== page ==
Roast the turkey as normal on a rack above those – I often use Alton Brown’s 500F/260C for 30 minutes and the remainder at 350F/175C method – adding a little more water every now and then during roasting to keep the level of liquid to a quart or so, basting the turkey every twenty minutes. The basting is not to keep the turkey moist – because it doesn’t, really – but mainly to wash more collagen into the pan below, and it does also help crisp the skin. The only thing not to do is add more water to the pan in the last half-hour of roasting, when it dilutes the stock too much. At the end, you’ll have your turkey:


And this liquid gold in the pan:


Strain the contents of the pan through a close-mesh strainer into a bowl, squeezing all the juices out of the veg with the back of a spoon or ladle, strain the resulting liquid once more through some cheesecloth into a quart container, then store that in the fridge overnight – or, if you want to use some or all of it immediately for gravy, use a fat separator such as this one and off you go.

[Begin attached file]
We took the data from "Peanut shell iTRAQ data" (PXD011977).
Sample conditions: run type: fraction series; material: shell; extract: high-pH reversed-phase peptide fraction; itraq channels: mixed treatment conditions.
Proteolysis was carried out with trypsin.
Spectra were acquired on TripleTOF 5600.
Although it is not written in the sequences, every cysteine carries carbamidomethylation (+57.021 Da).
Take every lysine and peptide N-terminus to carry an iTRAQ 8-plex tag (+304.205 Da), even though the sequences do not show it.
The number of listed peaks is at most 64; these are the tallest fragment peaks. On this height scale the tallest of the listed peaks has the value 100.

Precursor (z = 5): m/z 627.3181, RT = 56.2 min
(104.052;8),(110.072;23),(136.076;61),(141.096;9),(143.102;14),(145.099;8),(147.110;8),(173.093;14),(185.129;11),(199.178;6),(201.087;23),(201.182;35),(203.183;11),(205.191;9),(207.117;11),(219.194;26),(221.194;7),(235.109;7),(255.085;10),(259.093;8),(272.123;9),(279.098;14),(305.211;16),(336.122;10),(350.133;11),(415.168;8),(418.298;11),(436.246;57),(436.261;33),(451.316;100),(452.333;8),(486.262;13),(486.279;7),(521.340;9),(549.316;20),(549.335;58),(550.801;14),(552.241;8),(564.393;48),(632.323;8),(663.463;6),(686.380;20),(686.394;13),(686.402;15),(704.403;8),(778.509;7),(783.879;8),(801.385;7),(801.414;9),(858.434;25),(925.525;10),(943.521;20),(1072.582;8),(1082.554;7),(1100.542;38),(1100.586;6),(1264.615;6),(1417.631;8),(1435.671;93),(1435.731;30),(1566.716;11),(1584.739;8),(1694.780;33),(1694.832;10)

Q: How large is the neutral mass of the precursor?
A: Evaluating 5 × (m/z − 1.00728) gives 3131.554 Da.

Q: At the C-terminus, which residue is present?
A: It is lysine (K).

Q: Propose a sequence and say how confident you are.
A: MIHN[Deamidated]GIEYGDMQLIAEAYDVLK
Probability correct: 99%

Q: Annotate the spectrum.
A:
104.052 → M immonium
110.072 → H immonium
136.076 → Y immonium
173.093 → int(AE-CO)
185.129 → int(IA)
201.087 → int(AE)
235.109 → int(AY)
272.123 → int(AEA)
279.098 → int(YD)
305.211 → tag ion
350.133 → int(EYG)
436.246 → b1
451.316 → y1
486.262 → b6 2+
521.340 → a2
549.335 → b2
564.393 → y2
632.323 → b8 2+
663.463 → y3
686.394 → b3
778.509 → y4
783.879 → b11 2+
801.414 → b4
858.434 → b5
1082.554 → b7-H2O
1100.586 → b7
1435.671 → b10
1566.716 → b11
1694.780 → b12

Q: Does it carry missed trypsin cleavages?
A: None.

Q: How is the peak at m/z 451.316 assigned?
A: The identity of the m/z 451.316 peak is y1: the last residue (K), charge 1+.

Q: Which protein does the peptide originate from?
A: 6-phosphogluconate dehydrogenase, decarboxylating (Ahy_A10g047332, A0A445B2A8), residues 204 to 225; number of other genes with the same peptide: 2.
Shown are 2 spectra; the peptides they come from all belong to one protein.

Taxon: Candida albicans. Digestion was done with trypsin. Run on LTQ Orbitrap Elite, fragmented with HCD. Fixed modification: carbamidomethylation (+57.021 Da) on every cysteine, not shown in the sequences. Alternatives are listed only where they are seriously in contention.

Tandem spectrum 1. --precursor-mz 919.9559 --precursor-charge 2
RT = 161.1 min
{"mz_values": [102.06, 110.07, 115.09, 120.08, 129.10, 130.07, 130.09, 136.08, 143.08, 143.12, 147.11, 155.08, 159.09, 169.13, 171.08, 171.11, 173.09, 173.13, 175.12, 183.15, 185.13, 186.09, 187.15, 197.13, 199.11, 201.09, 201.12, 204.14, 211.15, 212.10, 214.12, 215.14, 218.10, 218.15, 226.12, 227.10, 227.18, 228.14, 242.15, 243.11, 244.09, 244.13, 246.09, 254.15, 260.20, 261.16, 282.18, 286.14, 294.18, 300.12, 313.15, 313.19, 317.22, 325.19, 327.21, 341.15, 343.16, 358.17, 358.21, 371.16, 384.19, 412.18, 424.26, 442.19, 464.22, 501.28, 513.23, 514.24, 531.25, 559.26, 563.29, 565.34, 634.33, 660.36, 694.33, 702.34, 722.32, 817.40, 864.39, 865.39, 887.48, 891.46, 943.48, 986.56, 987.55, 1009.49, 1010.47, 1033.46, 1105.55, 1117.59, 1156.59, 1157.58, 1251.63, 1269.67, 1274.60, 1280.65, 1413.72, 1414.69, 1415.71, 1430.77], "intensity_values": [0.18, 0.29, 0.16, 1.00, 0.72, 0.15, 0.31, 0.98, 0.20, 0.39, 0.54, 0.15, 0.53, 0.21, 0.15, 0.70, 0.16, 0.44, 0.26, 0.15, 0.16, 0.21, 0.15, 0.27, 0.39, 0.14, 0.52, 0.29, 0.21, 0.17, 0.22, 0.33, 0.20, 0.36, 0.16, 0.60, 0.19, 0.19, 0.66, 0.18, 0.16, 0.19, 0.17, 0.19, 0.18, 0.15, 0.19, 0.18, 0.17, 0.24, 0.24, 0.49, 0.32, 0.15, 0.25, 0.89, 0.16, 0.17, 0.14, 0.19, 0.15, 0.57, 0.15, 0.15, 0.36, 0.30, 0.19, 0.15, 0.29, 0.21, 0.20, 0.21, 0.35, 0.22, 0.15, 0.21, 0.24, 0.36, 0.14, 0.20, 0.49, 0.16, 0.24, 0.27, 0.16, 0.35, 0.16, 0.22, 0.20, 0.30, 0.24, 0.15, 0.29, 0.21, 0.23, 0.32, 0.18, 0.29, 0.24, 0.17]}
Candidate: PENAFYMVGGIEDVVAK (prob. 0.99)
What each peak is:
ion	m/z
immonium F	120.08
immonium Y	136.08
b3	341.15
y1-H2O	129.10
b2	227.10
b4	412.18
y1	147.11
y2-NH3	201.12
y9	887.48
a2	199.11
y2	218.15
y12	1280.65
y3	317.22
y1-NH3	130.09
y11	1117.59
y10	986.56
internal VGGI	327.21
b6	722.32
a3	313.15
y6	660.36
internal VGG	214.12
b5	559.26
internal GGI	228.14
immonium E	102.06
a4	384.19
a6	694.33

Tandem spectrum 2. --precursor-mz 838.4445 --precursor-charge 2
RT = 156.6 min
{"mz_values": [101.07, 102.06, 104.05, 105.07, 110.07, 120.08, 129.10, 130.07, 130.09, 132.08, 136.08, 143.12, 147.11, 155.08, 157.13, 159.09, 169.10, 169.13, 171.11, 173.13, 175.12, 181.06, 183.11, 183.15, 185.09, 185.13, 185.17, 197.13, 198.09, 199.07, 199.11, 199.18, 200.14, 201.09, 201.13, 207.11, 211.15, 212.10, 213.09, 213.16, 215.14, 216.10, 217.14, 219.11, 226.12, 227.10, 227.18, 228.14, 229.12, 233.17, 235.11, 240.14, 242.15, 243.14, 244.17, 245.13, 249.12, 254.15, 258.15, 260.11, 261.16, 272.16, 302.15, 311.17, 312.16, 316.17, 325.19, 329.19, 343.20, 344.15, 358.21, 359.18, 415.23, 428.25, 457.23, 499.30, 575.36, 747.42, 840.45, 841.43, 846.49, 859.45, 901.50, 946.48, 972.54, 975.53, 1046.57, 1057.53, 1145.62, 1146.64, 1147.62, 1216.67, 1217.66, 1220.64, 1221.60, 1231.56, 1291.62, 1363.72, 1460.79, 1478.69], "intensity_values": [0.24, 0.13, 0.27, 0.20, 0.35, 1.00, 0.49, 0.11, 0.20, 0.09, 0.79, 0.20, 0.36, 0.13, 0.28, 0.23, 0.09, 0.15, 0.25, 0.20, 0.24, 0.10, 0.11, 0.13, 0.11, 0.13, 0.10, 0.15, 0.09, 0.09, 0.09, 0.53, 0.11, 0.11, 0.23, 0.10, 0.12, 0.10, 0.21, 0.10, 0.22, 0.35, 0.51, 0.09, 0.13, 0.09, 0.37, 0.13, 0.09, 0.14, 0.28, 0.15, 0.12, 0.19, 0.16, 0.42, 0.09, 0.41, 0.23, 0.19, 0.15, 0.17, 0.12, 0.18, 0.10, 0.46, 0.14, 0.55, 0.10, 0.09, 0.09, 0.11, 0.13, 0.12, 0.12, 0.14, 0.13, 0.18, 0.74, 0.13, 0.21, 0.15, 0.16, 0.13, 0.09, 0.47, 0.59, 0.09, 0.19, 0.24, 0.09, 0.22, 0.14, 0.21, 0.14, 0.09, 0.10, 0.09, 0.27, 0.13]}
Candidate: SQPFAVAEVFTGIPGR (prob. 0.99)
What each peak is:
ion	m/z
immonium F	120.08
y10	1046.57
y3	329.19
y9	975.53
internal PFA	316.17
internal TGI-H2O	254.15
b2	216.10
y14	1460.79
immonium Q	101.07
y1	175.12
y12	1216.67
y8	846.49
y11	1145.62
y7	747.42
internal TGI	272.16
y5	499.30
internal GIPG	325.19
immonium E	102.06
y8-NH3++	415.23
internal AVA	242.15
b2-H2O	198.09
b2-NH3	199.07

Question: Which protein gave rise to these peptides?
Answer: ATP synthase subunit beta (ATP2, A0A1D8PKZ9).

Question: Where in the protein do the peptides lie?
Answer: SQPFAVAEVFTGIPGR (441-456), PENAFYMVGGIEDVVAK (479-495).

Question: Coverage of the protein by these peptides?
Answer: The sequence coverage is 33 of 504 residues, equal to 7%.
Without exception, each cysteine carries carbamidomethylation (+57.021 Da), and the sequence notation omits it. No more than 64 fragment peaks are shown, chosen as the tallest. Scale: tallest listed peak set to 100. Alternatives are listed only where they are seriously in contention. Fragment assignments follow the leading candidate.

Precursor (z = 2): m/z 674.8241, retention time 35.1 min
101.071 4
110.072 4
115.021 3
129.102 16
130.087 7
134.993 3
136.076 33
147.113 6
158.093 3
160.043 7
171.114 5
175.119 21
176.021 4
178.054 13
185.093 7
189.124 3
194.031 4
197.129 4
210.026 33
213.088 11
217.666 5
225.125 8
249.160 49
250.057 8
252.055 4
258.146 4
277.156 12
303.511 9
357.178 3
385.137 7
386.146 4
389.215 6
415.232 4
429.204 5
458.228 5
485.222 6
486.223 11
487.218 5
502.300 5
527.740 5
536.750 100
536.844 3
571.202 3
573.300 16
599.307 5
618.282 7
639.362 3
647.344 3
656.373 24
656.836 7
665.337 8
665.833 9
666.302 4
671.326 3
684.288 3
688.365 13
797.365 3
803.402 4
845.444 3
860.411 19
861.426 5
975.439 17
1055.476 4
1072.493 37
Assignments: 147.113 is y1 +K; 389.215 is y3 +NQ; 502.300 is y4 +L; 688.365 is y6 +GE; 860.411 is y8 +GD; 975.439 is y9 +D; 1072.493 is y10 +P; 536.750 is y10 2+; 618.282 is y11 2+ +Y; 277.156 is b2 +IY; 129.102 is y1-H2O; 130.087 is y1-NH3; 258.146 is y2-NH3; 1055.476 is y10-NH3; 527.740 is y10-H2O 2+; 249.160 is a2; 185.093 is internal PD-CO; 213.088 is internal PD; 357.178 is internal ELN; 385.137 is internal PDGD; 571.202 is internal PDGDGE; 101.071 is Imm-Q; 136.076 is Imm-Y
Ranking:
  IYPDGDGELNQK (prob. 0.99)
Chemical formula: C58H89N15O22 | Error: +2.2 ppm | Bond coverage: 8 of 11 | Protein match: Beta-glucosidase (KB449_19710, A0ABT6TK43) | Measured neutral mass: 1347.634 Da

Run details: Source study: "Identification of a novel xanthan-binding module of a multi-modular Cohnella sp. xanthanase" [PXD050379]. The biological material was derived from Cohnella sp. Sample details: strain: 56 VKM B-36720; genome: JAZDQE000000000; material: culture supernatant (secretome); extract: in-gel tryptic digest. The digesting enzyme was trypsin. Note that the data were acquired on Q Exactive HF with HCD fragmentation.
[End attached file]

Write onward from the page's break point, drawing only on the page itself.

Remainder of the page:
If you go the chilling route, there will be a set layer of turkey fat on top, and, after you lift that off, you’ll find that the rest is a highly concentrated and gelled stock, shown below, that I think would make even a dour French chef secretly smile.


*My turkey tetrazzini is chunks of white and dark meat with herbed sautéed mushrooms in a turkey velouté-based sauce Parisienne with Gruyère cheese added, served with freshly-made egg noodles in a casserole, an enhanced version of Tyler Florence’s recipe. Speaking of which, separately try that sautéed mushroom mixture made in the first part of his recipe on some sourdough toast. Delicious.